Prime Minister David Cameron Says EU Referendum Will Be Very Close

Prime Minister David Cameron has said Thursday’s (June 23) referendum on Britain’s membership of the European Union was likely to be very close but he also predicted a “remain dividend” in investments if Britons voted to stay in the 28-nation bloc.

With just two days to go until the referendum that will shape the future of Europe, opinion polls have indicated that British public opinion is so divided that the outcome is too close to call.

Meanwhile, Swiss investment bank UBS warned its clients on Tuesday (June 21) it may fail to execute some orders on its electronic trading platform should this week’s Brexit referendum affect liquidity or cause extreme volatility.

“It’s very close; nobody knows what’s going to happen,” Mr Cameron told The Financial Times newspaper in an interview, published on Tuesday (June 21).

In the event of a ‘remain’ vote, Cameron predicted an investment surge into Britain.

‘It’s a great place to do business’

“I think on Friday (June 24) that businesses, wealth creators, job creators will think: Britain has made a decision, let’s pile back into the economy and create jobs and opportunity because it’s a great place to do business,” he told the FT.

Cameron also issued a warning to members of his ruling Conservative Party who say they would continue to fight for a Brexit if ‘Remain’ won by only a narrow majority.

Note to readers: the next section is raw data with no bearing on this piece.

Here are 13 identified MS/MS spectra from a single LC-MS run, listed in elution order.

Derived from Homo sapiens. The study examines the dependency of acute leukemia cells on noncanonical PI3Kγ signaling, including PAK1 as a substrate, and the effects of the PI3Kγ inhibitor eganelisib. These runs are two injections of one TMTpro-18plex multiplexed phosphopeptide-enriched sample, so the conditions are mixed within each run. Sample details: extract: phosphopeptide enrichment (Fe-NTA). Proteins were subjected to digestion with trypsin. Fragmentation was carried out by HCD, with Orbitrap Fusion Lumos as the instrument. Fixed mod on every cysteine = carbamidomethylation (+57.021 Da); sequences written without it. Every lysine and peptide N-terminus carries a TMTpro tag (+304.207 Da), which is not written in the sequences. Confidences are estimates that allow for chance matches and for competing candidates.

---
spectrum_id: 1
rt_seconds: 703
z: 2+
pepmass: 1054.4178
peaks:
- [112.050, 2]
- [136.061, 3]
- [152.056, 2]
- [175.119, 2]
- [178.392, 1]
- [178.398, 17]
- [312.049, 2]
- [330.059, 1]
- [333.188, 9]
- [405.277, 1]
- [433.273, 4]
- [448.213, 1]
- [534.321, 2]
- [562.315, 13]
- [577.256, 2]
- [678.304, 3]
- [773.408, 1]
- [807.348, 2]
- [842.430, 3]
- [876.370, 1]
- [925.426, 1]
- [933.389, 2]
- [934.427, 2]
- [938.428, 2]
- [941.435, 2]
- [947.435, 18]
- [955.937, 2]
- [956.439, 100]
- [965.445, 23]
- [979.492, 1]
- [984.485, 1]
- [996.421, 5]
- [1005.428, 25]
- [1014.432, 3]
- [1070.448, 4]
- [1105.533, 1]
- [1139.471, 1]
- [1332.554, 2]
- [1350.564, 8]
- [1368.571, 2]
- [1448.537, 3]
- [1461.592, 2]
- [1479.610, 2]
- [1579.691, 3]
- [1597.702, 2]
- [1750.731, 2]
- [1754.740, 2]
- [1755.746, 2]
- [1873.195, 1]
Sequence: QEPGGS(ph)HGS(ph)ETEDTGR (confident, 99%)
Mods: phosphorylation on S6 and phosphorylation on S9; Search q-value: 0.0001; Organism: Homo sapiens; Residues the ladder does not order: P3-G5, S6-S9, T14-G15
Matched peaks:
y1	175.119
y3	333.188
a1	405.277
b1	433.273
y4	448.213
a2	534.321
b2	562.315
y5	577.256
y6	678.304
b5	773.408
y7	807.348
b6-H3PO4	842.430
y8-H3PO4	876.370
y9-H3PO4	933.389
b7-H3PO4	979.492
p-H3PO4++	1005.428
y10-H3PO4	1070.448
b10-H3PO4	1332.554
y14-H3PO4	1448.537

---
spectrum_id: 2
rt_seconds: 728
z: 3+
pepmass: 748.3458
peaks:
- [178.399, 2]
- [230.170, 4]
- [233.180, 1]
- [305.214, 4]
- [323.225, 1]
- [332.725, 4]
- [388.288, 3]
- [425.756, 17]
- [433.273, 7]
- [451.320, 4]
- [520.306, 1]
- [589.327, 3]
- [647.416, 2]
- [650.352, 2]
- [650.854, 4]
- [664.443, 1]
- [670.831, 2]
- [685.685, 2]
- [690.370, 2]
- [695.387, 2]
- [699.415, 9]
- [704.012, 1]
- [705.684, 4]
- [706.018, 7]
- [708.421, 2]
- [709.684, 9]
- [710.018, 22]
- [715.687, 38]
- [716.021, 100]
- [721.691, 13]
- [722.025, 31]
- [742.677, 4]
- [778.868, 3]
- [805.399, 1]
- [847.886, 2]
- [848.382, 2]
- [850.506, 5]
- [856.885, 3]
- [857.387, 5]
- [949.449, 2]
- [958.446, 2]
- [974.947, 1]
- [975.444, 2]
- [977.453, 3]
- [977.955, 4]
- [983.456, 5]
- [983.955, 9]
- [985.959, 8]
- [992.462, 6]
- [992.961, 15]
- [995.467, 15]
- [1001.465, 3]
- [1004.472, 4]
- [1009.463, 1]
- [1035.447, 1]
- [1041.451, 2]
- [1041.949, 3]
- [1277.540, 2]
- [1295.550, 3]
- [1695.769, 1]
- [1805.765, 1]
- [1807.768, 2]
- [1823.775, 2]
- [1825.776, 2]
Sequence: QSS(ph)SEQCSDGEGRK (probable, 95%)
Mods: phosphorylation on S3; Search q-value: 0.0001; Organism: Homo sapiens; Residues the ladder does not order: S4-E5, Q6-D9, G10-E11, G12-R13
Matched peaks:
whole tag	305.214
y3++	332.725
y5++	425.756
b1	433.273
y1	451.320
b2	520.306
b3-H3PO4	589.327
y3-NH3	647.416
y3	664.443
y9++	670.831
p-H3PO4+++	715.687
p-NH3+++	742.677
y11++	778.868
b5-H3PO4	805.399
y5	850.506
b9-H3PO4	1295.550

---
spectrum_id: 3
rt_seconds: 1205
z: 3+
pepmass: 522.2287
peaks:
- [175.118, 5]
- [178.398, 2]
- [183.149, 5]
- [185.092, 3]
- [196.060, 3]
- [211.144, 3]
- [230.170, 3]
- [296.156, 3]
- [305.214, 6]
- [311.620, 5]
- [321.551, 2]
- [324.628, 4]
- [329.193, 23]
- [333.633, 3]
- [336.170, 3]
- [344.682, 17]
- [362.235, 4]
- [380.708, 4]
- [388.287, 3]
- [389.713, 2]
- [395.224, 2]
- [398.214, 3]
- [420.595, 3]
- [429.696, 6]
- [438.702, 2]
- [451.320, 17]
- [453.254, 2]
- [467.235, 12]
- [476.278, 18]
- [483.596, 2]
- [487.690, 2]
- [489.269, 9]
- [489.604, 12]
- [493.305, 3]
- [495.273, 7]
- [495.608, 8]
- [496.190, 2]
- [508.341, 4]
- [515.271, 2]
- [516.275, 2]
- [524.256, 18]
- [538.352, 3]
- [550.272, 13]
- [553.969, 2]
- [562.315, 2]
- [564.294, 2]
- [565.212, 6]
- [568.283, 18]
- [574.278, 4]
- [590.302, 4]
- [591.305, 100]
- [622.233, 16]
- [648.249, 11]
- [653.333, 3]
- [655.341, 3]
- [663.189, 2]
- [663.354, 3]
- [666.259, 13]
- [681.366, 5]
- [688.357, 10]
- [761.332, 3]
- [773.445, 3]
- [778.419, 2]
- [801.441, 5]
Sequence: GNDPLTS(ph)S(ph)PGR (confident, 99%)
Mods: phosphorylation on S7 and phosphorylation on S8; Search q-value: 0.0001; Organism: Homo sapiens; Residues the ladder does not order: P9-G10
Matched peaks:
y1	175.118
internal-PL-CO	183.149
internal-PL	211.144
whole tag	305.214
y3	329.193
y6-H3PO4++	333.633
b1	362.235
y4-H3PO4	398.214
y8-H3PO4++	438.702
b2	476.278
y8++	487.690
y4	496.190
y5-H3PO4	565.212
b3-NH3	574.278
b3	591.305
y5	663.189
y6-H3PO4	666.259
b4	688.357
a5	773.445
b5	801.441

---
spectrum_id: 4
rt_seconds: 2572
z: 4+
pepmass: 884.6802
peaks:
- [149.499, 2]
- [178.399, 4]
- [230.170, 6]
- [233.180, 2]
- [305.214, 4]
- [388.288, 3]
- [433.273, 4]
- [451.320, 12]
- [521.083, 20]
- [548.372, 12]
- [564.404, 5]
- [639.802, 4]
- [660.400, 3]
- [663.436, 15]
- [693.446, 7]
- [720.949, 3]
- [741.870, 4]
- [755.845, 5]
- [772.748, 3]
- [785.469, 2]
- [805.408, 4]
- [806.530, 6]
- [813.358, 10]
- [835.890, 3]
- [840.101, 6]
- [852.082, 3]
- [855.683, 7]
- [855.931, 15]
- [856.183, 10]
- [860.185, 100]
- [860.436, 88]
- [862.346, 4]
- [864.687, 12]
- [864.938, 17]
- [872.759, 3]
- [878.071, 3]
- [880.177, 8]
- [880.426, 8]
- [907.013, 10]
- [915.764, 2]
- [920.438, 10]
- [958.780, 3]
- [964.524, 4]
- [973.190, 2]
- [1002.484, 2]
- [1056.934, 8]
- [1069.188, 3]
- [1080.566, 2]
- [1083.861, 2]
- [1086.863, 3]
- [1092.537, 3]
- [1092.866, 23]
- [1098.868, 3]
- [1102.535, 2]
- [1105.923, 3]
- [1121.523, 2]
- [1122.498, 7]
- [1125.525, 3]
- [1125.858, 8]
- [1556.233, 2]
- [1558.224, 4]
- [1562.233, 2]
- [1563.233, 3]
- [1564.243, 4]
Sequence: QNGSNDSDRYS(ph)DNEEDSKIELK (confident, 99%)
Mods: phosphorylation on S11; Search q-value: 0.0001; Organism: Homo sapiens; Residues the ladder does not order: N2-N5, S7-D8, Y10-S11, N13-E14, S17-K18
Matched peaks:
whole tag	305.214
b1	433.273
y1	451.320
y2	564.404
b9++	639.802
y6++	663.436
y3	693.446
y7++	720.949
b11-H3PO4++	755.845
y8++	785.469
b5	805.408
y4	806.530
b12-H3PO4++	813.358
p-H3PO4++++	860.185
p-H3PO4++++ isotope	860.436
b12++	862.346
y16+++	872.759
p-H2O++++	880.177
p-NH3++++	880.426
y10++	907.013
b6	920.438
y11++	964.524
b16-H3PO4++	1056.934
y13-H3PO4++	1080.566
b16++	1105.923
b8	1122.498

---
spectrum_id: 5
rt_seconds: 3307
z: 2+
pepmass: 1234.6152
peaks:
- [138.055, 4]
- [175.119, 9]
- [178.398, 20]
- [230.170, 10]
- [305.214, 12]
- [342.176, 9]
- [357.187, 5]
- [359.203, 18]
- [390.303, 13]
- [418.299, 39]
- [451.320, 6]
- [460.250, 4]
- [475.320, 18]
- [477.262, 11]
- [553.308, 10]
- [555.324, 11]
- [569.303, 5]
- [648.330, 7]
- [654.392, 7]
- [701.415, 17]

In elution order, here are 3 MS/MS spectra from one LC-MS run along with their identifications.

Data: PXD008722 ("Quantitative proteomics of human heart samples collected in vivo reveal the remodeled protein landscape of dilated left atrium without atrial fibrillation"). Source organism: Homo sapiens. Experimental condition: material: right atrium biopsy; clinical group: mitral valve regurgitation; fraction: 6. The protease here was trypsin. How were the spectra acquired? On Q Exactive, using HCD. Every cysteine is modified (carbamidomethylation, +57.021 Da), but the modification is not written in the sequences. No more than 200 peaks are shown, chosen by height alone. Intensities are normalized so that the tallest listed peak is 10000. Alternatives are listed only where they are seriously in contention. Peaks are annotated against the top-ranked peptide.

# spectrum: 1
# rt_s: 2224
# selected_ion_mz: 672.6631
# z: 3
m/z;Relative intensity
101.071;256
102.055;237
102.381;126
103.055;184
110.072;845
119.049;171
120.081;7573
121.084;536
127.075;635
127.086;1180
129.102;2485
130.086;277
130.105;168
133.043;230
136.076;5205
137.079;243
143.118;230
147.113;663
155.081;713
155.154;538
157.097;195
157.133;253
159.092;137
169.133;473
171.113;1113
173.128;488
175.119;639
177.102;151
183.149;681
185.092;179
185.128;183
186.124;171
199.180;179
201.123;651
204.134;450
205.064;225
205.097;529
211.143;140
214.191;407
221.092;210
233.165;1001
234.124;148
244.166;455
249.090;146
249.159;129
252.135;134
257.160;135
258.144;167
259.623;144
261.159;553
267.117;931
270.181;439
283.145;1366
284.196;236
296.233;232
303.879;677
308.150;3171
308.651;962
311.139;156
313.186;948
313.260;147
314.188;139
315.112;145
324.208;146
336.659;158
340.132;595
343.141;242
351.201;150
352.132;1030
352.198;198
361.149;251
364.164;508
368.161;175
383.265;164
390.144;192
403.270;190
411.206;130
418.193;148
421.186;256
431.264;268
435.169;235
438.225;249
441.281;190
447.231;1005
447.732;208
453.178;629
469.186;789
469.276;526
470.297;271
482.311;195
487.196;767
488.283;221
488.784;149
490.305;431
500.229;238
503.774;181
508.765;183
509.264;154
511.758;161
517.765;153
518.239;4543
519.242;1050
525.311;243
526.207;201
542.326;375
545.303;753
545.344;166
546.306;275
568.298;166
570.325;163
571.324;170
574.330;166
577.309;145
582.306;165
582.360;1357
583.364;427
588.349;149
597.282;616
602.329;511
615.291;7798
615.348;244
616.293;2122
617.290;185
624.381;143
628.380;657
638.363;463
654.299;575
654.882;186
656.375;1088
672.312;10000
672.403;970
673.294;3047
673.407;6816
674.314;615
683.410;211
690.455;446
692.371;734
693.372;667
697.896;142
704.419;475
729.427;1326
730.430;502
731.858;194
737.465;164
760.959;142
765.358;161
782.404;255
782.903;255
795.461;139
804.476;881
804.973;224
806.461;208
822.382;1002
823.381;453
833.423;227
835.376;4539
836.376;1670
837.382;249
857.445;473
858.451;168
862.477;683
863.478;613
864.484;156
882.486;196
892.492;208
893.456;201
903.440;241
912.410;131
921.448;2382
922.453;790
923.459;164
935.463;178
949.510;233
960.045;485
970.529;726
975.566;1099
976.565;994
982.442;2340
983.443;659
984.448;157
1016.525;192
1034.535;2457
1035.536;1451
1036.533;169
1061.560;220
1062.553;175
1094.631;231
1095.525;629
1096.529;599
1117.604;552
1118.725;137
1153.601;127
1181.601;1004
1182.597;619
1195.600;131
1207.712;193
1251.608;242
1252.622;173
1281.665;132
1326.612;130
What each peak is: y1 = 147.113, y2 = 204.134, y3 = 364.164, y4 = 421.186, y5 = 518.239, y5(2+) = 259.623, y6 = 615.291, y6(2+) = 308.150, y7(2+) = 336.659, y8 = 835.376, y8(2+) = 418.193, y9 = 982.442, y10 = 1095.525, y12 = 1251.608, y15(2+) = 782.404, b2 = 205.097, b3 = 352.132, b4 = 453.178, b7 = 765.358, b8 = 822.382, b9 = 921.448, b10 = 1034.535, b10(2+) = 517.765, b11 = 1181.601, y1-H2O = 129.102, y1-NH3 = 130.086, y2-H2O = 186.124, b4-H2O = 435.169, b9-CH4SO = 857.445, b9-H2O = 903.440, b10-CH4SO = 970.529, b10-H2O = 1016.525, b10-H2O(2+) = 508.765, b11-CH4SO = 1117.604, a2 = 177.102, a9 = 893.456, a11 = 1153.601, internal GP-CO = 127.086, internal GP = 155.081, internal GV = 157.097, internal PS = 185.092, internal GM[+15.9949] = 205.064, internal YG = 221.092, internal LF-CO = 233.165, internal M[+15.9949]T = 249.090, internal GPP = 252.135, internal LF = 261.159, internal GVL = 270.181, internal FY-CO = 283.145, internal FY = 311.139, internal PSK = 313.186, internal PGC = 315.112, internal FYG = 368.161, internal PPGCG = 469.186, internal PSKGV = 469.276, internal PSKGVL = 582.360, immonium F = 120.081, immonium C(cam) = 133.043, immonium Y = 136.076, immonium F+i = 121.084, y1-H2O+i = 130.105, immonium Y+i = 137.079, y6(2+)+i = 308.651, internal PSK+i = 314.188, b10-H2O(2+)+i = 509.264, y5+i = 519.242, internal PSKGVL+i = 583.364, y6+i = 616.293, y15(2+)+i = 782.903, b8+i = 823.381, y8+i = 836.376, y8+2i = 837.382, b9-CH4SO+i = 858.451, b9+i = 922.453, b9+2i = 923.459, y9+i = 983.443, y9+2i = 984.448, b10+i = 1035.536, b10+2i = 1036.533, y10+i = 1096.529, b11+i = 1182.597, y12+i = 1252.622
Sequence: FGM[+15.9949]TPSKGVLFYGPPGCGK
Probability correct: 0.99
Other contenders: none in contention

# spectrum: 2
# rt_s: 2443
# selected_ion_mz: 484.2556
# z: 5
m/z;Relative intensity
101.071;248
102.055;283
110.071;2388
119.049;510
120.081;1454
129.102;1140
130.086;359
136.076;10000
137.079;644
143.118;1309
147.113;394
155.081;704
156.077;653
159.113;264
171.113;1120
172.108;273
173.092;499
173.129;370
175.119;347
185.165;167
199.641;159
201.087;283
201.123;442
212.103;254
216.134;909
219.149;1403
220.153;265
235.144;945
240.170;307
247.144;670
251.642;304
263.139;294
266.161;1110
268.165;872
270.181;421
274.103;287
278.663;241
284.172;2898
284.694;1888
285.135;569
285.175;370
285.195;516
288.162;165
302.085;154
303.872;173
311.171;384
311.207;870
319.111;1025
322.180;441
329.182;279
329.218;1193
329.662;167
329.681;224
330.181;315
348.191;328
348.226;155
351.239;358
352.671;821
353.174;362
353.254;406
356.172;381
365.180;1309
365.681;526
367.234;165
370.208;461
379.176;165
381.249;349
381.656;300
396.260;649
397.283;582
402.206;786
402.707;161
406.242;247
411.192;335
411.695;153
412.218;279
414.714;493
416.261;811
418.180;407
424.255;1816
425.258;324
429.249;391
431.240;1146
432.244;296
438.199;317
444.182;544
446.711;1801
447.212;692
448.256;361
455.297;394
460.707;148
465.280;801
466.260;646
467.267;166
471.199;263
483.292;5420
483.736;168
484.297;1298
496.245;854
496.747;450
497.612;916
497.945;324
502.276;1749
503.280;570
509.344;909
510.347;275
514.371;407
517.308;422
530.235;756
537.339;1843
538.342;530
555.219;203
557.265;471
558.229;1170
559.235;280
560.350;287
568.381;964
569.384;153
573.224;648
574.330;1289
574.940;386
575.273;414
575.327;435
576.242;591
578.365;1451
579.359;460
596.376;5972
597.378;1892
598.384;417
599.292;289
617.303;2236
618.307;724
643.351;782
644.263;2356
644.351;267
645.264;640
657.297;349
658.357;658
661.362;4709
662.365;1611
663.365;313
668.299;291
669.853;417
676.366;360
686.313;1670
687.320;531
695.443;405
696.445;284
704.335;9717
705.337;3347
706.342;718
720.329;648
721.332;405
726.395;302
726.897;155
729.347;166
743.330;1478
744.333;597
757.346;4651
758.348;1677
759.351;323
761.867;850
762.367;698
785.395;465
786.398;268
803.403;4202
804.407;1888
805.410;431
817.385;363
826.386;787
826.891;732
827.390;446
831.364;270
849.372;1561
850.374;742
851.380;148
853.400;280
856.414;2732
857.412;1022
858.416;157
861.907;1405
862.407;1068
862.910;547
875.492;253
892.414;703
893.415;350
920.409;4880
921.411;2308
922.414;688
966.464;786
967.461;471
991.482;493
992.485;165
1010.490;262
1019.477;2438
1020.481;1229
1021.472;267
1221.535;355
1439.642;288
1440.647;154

“As far as I’m concerned this referendum should settle the matter,” he said.

Earlier on Tuesday (June 21), Cameron appealed to Britons, especially older voters, to think about the impact leaving the European Union would have on the country and future generations.

‘Spark frantic moves’

Results, expected from early on Friday (June 24), are expected to spark frantic moves on financial markets, especially sterling.

UBS said that regardless of the outcome, there could be an increase in volatility and an impact on trading volumes, which in turn could affect its ability to execute clients’ positions.

“In the event that extreme market moves occur, giving rise to limited liquidity in certain currencies, we may not be able to fill limit orders or take profit orders at the levels, or using the methodologies, expected in normally-functioning markets,” the bank said.

45 million eligible voters

The United Kingdom and Gibraltar have a total of 46.5 million electors who are eligible to vote in Thursday’s referendum on European Union membership, according to the Electoral Commission.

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